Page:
Uncovering Talents and Investing in the Future

Burying-His-Talent
A sermon for the Twenty-third Sunday after Pentecost, November 16, 2014.  The lectionary readings are Zephaniah 1:7, 12-18, Psalm 90:1-8, (9-11), 12, 1 Thessalonians 5:1-11, and Matthew 25:14-30.

A few weeks ago in a newsletter article, I mentioned Dr. Peter Gomes, who was the pastor of the Memorial Church at Harvard and the author of several books. Some of us met him through the years, and a few of you knew him when you were in school. You may recall that a few years ago, when it was learned that he was working on The Good Book, a liberal defense and exploration of the Bible, several publishers got into a bidding war for Dr. Gomes’ words. It ended up that the book advance he got (in 2001) was $300,000.   When an interviewer asked him what he might do with all that money. Gomes looked at the reporter straight in the eye and said, “My dear man, Jesus saves, but Moses invests.”

The Gospel today is about investing. It’s about investing money, but it’s also about investing more than money. When scripture speaks of talents, it is referring to a particular sum of money, a kind of currency.   Our modern word, talent, is derived from this older talent. Ancient Assyrians, Babylonians, Greeks and Romans might speak of a talent of gold or a talent of silver—meaning a weight, a measurement of something that translated into money. We don’t know the exact value of the talent in scripture, but the sense is that it would have been a lot of money to an ordinary servant. For the sake of illustration, we can pretend one talent might be $10,000.

So we hear the story in more contemporary terms if we just imagine a boss who give one employee $50,000, another employee $20,000 and a third one only $10,000—each one, according to his ability, the scripture says. The first two employees invest the money and get results. The first doubles the investment and so returns to the boss $100,000. Likewise the second employee doubles his investment and comes up with $40,000.  But the third employee goes to the man and says, “Sir, I knew you to be a hard man, often unfair and rarely understanding, and so I was afraid. I went and hid the talent in the ground, but look here, here it is, exactly as you gave it to me.”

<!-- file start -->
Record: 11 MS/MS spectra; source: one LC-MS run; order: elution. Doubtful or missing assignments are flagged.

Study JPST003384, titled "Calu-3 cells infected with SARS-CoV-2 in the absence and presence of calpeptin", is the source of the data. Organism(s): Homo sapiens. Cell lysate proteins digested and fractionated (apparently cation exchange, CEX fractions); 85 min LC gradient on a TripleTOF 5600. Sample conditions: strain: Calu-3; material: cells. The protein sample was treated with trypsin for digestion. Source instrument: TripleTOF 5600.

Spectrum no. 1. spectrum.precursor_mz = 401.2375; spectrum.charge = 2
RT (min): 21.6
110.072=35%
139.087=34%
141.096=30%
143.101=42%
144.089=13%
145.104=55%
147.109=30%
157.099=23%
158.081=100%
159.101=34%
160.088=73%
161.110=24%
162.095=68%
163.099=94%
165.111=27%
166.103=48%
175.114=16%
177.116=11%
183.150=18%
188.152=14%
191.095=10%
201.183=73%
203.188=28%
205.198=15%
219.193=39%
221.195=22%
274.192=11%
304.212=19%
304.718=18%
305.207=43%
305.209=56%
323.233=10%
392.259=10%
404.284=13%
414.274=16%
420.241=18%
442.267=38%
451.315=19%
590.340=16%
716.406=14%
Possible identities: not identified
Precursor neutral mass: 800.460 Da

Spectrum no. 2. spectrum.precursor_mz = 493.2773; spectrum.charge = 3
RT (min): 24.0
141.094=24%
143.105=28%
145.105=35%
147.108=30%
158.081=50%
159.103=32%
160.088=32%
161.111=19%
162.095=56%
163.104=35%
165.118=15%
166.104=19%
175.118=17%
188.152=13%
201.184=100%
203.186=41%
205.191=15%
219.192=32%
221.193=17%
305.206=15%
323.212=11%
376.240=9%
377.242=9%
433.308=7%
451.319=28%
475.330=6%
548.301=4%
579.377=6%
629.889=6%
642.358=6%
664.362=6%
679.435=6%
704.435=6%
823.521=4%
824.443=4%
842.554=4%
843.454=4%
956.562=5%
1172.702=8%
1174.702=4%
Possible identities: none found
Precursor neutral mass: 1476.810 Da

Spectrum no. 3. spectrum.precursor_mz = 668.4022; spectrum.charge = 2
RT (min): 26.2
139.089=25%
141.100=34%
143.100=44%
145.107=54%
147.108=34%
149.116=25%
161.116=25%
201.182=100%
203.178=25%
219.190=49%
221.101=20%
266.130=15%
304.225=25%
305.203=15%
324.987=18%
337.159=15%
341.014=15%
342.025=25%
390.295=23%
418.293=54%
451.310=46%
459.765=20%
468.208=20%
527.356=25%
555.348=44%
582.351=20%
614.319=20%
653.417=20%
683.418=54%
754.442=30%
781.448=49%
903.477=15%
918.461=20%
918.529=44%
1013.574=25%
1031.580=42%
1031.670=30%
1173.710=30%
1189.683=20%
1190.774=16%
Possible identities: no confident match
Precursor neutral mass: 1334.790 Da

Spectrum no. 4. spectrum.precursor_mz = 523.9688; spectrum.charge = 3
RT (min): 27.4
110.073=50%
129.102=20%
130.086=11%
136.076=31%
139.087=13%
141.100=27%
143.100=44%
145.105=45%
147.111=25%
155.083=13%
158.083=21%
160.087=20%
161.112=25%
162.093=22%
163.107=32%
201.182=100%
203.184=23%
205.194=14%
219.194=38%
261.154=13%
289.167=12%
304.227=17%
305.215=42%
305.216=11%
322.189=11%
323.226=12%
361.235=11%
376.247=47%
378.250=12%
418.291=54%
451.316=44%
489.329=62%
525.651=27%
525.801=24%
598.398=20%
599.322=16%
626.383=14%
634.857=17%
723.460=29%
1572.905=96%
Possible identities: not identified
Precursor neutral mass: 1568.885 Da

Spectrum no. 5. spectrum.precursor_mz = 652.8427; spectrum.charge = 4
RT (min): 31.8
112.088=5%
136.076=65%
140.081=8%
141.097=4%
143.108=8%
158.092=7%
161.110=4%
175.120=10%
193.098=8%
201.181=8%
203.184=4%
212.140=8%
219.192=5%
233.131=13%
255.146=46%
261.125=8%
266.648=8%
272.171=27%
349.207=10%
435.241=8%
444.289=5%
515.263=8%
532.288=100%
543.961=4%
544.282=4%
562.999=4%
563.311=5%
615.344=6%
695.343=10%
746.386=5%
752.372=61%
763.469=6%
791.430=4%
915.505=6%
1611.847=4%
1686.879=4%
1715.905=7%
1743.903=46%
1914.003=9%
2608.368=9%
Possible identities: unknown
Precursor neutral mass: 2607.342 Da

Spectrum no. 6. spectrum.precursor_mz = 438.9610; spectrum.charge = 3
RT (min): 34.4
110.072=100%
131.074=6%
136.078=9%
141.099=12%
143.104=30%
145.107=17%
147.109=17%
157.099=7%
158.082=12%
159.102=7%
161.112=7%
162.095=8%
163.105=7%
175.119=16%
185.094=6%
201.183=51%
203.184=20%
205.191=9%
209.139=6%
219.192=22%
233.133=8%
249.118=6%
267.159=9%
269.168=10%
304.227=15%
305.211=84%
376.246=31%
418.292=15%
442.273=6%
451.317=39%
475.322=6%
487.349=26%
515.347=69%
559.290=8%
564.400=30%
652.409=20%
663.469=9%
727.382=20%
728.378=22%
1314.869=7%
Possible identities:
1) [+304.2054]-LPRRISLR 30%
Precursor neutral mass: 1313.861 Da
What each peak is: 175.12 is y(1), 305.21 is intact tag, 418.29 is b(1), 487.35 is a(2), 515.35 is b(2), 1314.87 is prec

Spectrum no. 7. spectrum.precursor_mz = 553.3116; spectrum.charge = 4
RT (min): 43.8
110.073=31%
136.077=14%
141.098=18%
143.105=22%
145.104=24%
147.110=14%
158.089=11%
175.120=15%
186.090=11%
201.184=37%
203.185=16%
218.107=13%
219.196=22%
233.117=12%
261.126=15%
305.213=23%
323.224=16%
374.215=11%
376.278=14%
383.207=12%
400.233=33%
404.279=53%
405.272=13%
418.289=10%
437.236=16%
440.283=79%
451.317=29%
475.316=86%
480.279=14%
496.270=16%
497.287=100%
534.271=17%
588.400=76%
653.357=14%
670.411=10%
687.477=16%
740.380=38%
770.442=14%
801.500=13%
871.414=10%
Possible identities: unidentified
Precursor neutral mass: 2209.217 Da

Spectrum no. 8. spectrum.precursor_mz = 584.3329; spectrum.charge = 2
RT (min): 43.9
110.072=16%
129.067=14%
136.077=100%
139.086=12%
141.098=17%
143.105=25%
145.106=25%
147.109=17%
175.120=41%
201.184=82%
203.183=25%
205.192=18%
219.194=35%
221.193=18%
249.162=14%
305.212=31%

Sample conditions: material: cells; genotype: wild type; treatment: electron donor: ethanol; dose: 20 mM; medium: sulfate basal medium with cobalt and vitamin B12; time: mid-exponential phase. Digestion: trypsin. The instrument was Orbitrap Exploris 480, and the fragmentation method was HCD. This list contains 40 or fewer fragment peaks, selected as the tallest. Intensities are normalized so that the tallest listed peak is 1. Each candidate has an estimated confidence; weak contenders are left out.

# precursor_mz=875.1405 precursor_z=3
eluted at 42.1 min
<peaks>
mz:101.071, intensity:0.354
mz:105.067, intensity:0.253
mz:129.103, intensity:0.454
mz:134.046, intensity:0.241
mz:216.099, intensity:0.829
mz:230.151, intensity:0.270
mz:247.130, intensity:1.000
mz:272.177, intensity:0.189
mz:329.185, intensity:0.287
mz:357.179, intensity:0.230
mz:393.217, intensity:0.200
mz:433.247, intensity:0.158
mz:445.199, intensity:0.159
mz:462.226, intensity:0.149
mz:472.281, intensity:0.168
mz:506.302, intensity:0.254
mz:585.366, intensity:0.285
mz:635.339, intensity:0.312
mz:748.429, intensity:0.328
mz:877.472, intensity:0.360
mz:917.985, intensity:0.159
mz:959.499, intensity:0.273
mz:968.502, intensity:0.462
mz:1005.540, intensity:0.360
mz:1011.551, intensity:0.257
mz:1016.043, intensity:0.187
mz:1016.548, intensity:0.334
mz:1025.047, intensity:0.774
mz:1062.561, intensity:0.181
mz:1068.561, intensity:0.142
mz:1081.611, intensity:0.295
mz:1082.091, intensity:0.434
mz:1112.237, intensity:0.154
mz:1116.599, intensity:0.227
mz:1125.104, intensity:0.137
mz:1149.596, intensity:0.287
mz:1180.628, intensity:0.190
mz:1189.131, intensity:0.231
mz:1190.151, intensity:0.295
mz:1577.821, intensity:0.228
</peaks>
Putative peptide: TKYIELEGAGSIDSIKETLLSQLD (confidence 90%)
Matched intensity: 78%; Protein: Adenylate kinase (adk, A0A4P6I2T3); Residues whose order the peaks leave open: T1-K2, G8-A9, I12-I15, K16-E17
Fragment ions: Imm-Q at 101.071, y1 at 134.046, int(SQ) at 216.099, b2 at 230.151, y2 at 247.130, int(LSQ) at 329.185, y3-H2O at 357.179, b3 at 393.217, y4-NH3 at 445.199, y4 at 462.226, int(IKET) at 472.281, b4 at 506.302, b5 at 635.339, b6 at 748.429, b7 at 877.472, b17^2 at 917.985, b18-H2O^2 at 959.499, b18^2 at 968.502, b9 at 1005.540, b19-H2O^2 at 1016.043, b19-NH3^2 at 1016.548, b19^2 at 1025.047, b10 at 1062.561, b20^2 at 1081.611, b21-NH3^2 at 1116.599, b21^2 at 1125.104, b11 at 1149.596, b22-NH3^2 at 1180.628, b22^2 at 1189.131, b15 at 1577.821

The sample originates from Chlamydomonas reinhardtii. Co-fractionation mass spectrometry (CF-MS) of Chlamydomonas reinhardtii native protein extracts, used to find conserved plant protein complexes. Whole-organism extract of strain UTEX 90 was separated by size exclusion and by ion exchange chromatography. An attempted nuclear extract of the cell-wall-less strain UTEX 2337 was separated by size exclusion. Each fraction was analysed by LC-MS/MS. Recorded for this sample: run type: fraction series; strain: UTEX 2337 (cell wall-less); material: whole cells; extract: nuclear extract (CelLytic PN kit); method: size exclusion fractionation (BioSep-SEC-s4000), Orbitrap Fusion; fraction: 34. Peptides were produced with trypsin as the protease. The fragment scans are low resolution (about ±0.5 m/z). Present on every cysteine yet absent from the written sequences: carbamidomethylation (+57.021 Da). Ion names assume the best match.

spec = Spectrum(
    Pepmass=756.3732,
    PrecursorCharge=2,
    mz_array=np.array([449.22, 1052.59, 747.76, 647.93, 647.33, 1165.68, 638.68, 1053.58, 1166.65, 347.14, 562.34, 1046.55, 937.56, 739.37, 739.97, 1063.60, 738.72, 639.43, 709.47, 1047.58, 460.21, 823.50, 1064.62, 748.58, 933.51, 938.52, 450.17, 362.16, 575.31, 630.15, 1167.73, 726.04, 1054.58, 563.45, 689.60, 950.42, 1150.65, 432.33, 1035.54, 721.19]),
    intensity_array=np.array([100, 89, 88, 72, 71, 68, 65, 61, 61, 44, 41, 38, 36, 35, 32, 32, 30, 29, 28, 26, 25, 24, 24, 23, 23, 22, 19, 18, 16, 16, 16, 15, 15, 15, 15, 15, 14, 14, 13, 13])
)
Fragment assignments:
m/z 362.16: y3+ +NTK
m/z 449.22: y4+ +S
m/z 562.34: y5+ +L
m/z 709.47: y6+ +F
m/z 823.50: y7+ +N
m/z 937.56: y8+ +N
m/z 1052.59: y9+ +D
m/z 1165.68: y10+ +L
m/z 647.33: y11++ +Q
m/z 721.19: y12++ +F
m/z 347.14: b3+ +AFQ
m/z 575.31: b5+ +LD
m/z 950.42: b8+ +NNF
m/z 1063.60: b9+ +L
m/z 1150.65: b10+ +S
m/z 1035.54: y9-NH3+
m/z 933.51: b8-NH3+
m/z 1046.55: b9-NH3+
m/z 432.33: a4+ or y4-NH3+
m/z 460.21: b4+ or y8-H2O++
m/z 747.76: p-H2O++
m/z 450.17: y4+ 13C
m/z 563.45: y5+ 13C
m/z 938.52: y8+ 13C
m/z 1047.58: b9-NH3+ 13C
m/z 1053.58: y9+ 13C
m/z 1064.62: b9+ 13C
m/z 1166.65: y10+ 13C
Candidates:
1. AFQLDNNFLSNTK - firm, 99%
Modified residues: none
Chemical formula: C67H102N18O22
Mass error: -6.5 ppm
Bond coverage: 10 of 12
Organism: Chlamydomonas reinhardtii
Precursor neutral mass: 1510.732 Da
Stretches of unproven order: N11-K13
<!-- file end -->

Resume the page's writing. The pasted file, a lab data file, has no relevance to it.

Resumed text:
Jesus tells this story not to promote better money management among the disciples. This parable comes in the context of other stories having to do with the kingdom of God. Jesus is trying to help his disciples to see that the kingdom of God is unfolding around them and even from within them, if they can just see it. If they can just believe. If they can just have faith.

Each of these parables, the one about the foolish and wise virgins, the one about the talents, and the one to come about sheep being separated from the goats, are told to the disciples just a little ways away from the Pharisees. Jesus never meant for a parable to be taken too literally, but it’s not hard to see that in some ways the Pharisees are like that third employee or servant. The Pharisees represent those who were entrusted with the law of Moses, the covenant with God, the teachings of the prophets. And yet, in their refusal to acknowledge the continuation of God’s unfolding mercy in front of them, they have smothered their tradition, it can no longer grow. They’ve squandered their inheritance, rather than invest it the kingdom. Recalling the imagery of the Prophet Zephaniah—for those who refuse to see Jesus as the Christ, the day of the Lord has come. They have said no to God’s blessing and so the destruction that comes, they have brought upon themselves.

There’s an old preacher’s story about two farmers. Bob and Carl meet over the fence one day, and Bob says, “Well, Carl are you going to plant corn this year?” No, says Carl. I’ve been reading about this disease that afflicts corn, so I think I’d better not.” “Well,” askes Bob, “How about potatoes? Are you going to plant potatoes?” “No, Carl says. I’m worried about the potato bugs.” “Well, Carl, if you don’t mind my asking,, what are you going to plant?” Carl pauses for a minute and looks at Bob and finally says, “You know, I’m not going to plant anything this year. I’m just going to play it safe.”

The third servant buries the money out of fear, we’re told. It is fear that paralyzes the servant. Fear freezes him, it prevents growth, it separates from the action and moves him into isolation.

Fear does that, doesn’t it? It’s tempting to play it safe. If we play it safe with our emotions, then we don’t ever look foolish. If we play it safe in relationships, then we never risk getting hurt. If we play it safe as new opportunities in work come along, then we never risk rejection. If we play it safe with God, then maybe we won’t ever have to change anything about the way we live, or talk, or treat people, or spend money, or spend our leisure time.